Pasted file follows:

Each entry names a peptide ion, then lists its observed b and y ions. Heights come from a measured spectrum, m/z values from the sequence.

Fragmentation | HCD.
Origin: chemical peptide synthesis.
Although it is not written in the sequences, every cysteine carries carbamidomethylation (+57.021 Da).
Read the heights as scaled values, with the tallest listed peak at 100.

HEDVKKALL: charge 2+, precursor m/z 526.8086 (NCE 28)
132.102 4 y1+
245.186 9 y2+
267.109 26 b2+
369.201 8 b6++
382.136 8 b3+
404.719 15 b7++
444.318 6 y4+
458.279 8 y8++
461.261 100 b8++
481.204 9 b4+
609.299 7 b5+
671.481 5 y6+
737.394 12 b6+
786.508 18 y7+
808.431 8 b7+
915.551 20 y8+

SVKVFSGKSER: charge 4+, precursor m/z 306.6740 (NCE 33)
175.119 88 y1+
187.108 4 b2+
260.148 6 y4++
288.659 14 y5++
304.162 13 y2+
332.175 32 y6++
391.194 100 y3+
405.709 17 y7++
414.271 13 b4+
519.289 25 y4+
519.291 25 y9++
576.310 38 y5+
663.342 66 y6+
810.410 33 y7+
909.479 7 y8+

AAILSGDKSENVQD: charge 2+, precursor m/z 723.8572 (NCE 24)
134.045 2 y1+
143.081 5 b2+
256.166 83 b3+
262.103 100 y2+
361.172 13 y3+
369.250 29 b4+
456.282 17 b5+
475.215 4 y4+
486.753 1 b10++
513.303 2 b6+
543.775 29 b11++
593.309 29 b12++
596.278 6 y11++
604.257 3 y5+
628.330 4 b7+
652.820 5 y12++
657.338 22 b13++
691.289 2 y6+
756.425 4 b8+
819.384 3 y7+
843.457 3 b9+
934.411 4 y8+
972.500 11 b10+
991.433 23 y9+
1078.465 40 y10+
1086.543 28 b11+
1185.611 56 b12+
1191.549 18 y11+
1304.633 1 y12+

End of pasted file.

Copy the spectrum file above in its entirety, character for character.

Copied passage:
Each entry names a peptide ion, then lists its observed b and y ions. Heights come from a measured spectrum, m/z values from the sequence.

Fragmentation | HCD.
Origin: chemical peptide synthesis.
Although it is not written in the sequences, every cysteine carries carbamidomethylation (+57.021 Da).
Read the heights as scaled values, with the tallest listed peak at 100.

HEDVKKALL: charge 2+, precursor m/z 526.8086 (NCE 28)
132.102 4 y1+
245.186 9 y2+
267.109 26 b2+
369.201 8 b6++
382.136 8 b3+
404.719 15 b7++
444.318 6 y4+
458.279 8 y8++
461.261 100 b8++
481.204 9 b4+
609.299 7 b5+
671.481 5 y6+
737.394 12 b6+
786.508 18 y7+
808.431 8 b7+
915.551 20 y8+

SVKVFSGKSER: charge 4+, precursor m/z 306.6740 (NCE 33)
175.119 88 y1+
187.108 4 b2+
260.148 6 y4++
288.659 14 y5++
304.162 13 y2+
332.175 32 y6++
391.194 100 y3+
405.709 17 y7++
414.271 13 b4+
519.289 25 y4+
519.291 25 y9++
576.310 38 y5+
663.342 66 y6+
810.410 33 y7+
909.479 7 y8+

AAILSGDKSENVQD: charge 2+, precursor m/z 723.8572 (NCE 24)
134.045 2 y1+
143.081 5 b2+
256.166 83 b3+
262.103 100 y2+
361.172 13 y3+
369.250 29 b4+
456.282 17 b5+
475.215 4 y4+
486.753 1 b10++
513.303 2 b6+
543.775 29 b11++
593.309 29 b12++
596.278 6 y11++
604.257 3 y5+
628.330 4 b7+
652.820 5 y12++
657.338 22 b13++
691.289 2 y6+
756.425 4 b8+
819.384 3 y7+
843.457 3 b9+
934.411 4 y8+
972.500 11 b10+
991.433 23 y9+
1078.465 40 y10+
1086.543 28 b11+
1185.611 56 b12+
1191.549 18 y11+
1304.633 1 y12+